I'm Ty Stewart, founder of SimpleLifeInsure.com.  I'm an independent agent who works with clients nationwide to secure affordable life insurance and make the process simple and easy.  This article draws upon my years of experience working with clients, carriers, and underwriters.  My team and I focus solely on life insurance, and we have put over 9,000 policies in force.  Let us know if we can help.  There is never any cost or pressure when using our services.

How Does Your Family History Affect Life Insurance Rates?

Written by Ty Stewart - Last Updated October 19, 2018

quick summaryQuick Summary: Life insurance rates for people with a family history of health conditions vary widely based on the type of conditions their family members had, what age they developed them, and if any other complications or death have arisen from these conditions. Some carriers will weigh family history more heavily than others during the underwriting process.

What you will learn in this article (click to go to section):

Can I Get Life Insurance if I Have a Family History of Medical Conditions?

Yes, you absolutely can.

A family history just means there is a genetic risk in your family for certain conditions. Companies might charge you more for your premiums or offer you term only policies, or they might only focus on what you are doing to mitigate your personal risk.

What Factors Influence Life Insurance Premiums?

There are many factors that life insurance companies take into consideration when determining what policies to provide applicants—if any. Life insurance companies are just that: companies. They need to turn a profit to stay in business.

As a result, they want to make money from the clients they have before they have to pay out a large settlement.

In fact:

If the companies were unable to profit from the clients they have by way of premiums, they wouldn’t have the money necessary to pay off death benefits once a beneficiary made a claim.

To determine how your monthly premiums for life insurance coverage, companies use equations with multiple variables. Those variables are responsible for determining the risk you pose—meaning, how likely it is that you will pass away within X number of years (with X being the number of years necessary for your premiums to cover your death benefit).

As a result, health history and family history affect rates, because they are a strong determinant of your life expectancy.

Put simply:

If you have conditions or your family has a history of health conditions, you will likely experience higher premiums, as you have a lower life expectancy and thus become a bigger risk to an insurance company.

Variables That Affect Life Insurance Rates (Besides Family History)

On top of family history, there are other factors weighing in on your life insurance rates and risk classification. Before we dive into how family history affects life insurance rates, let’s take a quick look at each of these other factors and how they affect premiums.

Your Job 

If you have a risky job where you deal with a lot of dangerous equipment or you fly a plane, you are at a higher risk for an unexpected death which means you might not ever reach the X.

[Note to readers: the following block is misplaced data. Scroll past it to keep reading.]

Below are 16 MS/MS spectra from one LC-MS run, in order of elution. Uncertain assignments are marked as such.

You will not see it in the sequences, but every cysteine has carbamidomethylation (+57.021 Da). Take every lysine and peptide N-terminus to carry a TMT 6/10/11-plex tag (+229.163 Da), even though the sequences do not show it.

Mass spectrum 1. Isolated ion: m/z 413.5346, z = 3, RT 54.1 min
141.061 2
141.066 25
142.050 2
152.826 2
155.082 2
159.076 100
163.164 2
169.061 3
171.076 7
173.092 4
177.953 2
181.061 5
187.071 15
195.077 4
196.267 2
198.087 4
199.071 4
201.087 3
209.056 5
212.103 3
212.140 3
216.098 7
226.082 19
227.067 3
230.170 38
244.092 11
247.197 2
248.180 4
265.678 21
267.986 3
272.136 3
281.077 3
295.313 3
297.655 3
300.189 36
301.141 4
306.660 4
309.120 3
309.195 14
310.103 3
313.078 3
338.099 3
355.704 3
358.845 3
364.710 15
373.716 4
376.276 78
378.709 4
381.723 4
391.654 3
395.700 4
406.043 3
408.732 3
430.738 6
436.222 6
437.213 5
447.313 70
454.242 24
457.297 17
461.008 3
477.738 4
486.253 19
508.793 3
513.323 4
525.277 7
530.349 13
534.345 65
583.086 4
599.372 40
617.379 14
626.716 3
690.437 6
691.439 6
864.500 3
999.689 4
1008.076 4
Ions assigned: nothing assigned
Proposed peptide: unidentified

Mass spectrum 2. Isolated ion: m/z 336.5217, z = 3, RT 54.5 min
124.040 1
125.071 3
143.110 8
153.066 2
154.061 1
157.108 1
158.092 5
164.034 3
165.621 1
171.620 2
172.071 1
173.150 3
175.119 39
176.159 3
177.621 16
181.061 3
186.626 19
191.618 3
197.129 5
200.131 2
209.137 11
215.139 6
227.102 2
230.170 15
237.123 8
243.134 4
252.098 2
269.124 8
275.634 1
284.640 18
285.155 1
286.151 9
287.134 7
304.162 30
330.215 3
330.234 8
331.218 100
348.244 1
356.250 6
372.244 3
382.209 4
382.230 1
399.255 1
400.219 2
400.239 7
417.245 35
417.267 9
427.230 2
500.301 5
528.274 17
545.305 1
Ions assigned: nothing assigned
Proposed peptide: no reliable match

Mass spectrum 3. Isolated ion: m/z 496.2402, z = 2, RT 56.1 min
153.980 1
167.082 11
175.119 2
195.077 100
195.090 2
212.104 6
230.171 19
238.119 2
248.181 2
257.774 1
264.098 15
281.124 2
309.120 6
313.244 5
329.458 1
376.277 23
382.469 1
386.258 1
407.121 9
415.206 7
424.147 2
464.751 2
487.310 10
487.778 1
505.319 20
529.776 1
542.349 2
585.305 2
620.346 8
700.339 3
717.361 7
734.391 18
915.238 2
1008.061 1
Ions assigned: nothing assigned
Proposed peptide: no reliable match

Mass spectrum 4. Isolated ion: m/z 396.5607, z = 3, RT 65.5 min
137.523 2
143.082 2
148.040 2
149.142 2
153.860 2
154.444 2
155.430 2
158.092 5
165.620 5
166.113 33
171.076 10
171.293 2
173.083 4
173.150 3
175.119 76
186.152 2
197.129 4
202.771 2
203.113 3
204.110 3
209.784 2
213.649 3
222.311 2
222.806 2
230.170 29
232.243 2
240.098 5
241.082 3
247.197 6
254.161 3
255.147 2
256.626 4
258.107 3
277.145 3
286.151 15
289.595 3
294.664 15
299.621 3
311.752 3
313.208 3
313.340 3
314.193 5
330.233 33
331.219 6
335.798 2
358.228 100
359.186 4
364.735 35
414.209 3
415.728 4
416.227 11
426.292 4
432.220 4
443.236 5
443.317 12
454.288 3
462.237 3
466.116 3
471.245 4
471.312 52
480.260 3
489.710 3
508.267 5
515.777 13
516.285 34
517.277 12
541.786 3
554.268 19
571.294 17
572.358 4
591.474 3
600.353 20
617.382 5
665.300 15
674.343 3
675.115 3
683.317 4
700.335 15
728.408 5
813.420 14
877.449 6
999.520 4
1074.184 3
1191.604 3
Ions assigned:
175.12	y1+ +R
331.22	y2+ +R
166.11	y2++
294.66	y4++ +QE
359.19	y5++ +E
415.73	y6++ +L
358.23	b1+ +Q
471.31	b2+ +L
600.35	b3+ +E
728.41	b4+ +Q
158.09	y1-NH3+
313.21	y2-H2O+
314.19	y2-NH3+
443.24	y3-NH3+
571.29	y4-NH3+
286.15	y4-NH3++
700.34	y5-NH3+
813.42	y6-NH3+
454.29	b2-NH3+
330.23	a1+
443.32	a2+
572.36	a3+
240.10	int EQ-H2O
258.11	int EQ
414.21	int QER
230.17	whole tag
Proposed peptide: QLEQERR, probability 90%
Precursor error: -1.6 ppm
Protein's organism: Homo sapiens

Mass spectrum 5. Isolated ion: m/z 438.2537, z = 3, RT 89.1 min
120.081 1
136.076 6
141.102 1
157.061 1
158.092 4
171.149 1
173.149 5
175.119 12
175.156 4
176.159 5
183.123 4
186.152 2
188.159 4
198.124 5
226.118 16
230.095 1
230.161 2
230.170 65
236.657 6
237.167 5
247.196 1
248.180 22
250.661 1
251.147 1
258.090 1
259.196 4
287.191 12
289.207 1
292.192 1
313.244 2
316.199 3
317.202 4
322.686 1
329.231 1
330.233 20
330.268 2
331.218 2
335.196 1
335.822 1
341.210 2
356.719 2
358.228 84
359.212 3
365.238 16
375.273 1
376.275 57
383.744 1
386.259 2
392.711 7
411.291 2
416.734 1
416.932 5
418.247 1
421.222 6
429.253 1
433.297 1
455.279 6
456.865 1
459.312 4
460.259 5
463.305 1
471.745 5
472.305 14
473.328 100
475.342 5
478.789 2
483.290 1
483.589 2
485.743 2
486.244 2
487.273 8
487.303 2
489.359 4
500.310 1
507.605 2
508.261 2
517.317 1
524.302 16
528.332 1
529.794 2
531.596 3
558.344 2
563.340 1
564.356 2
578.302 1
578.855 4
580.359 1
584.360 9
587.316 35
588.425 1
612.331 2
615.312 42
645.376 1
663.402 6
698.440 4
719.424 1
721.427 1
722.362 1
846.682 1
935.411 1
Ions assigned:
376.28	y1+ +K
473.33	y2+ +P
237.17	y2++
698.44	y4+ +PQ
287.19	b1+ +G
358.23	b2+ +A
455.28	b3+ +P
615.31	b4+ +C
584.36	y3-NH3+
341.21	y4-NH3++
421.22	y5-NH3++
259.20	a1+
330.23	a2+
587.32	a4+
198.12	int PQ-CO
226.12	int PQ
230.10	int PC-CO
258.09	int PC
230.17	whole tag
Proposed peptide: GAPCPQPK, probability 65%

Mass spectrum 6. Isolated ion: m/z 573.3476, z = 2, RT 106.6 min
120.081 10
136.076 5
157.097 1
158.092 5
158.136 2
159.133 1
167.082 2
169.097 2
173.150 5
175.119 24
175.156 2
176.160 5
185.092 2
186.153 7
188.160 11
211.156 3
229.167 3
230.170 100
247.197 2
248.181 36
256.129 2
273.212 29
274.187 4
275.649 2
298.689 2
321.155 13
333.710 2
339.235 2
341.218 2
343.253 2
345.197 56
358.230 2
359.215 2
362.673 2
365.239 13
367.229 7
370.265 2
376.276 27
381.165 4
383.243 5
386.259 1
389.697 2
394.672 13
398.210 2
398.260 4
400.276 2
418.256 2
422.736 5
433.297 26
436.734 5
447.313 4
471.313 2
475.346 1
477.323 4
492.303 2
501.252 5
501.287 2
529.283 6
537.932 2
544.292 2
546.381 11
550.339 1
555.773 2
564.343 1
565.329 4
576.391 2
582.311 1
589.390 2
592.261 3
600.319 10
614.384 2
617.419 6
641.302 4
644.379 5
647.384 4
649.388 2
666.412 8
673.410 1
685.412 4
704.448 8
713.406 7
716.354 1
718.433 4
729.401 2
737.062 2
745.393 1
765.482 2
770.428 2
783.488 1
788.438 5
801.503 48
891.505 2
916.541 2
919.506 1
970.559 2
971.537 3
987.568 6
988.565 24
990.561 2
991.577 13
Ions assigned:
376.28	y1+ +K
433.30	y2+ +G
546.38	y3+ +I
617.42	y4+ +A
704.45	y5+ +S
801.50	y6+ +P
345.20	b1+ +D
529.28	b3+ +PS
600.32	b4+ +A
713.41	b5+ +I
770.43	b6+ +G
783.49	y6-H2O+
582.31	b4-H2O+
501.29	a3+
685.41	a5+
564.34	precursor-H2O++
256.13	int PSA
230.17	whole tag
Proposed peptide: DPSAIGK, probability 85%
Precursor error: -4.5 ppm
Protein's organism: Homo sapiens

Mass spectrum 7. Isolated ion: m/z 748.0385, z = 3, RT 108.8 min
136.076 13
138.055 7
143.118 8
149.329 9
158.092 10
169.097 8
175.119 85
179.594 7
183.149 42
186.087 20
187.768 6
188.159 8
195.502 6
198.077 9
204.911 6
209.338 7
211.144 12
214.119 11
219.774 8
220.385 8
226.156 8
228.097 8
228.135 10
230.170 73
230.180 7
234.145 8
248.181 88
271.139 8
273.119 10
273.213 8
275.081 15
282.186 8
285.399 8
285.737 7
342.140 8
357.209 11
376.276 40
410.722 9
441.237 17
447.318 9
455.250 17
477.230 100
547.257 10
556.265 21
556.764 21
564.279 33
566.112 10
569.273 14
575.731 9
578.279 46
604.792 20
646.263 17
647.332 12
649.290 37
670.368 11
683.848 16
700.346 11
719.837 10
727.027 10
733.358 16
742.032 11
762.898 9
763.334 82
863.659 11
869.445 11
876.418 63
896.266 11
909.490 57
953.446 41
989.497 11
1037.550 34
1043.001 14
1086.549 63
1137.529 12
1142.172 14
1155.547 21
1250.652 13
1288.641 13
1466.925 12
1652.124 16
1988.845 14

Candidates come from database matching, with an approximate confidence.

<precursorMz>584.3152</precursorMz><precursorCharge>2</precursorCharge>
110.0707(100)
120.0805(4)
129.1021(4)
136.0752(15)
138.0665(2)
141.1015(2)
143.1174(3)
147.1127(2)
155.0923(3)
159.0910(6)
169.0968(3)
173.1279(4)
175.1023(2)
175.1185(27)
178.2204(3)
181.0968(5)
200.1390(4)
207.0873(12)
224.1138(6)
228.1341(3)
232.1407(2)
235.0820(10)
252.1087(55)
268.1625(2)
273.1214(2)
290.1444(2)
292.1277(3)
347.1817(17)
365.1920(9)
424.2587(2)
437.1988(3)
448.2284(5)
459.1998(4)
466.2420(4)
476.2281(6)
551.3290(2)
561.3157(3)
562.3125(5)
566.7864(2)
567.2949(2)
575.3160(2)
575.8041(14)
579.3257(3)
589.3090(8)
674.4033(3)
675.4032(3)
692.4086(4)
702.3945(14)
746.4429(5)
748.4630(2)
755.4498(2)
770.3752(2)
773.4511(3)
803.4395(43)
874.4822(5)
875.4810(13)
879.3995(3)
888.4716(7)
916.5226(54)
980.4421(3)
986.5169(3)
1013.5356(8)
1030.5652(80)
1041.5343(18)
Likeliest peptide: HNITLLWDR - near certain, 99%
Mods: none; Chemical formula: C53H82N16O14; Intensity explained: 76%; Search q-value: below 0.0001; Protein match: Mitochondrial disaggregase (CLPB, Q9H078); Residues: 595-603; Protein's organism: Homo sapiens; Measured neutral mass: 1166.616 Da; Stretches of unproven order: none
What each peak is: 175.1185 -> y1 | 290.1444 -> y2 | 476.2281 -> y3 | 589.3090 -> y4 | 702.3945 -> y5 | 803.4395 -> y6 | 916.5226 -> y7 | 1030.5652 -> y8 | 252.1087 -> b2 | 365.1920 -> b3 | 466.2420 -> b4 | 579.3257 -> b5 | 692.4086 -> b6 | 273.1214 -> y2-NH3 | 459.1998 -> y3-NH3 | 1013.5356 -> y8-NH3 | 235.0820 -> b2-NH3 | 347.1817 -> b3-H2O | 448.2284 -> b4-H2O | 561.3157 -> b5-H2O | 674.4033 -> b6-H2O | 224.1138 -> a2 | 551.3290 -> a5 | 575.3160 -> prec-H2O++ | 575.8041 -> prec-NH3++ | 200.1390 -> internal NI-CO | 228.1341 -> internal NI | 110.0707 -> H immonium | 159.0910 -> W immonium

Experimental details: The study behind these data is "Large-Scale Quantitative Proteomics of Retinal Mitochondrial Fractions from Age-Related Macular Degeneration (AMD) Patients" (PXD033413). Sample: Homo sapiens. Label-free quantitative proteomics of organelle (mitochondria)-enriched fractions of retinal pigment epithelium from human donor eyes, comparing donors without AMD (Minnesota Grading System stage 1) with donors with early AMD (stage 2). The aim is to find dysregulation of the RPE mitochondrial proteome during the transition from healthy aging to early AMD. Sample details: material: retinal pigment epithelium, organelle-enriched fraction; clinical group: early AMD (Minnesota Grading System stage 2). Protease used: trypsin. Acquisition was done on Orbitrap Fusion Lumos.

Your Hobbies

You might be a perfectly healthy, safe person who works in an office but you like to go skydiving and rock climbing in your spare time. These activities are things which have a high risk of things like equipment failure and unexpected death.

Your Age

The older you are, the more likely you are to reach that X point sooner rather than later, and the more companies need to charge you.

Your Gender

Women statistically live longer than men, so women have a few more years to meet that X point than men which is why men pay more.

Your Health

What level of health you have currently and what your medical records say about your long-term health says a lot about how you take care of yourself.

If you have diabetes, high blood pressure, or high cholesterol those are bad factors that increase the risk of subsequent health issues and possible death or disability.

But if you are working hard to take care of those issues, treat them, and reverse the progress (such as losing weight and eating right) then it shows you are putting in efforts to keep yourself healthy and live a long life (hopefully to the X point).

What Do Life Insurance Companies Look for with Family History?

Life insurance companies look at a few things where family history is concerned:

  1. Whether your parents or your siblings passed away from a genetic disease
  2. How old they were when they passed
  3. If your parents and siblings currently living with genetic diseases 
  4. How old they were when they were diagnosed with this disease
  5. How severe their condition is/was

If, for example, your father passed away from a heart attack at age 65 or 70, it might just be part of the aging process and some life insurance companies will not care.

On the other hand, if he passed away from a heart attack at 59, it might mean a genetic predisposition to which you may very well fall prey.

Life insurance companies place applicants in different health classifications based on things like family history. Most companies only focus on:

  • Cancer (all types)
  • Type 2 Diabetes
  • Coronary Artery Disease
  • Cardiovascular Disease

If a parent or sibling passed away early from one of these four, it might put you in a higher risk category and therefore, a higher premium category.

Why Life Insurance Companies Look for These Family Factors 

Each life insurance company is different with regard to how they consider family history. Most of the time this applies to applicants younger than 60.

Family, in this case, refers to natural parents and natural siblings. Some companies will, however, only evaluate parents. When they ask about occurrences, they mean diagnoses or treatment for medical conditions before a certain age (usually between 60 and 65 years).

Death means that a family member died specifically because of the medical condition before a certain age. The reason they apply an age cut off is that after a certain point, people are more likely to pass away from medical conditions like heart diseases or cancer simply because of the aging process.

Early or unexpected deaths are more likely to have a genetic component to them.

affect of family history on life insurance premiums

How Family Health History Affects Life Insurance Rates

Because there is a large variety of health conditions that can affect a family in a wide variety of age groups, narrowing down exactly how family health history impacts rates can be a bit tricky and is probably best suited for an agent who can tell you more about your specific situation.

However, for the purposes of this article, here are a few examples of how the family history of some common health problems affects life insurance rates:

Family History of Kidney Disease

The table below shows life insurance rates for a woman with a family history of kidney disease vs. a woman with no family history.  All rates displayed are monthly rates for a 20-year term life insurance policy with a face amount of $500,000. In this case, the family member was her mother, who contracted kidney disease at age 60 and died from it at age 65.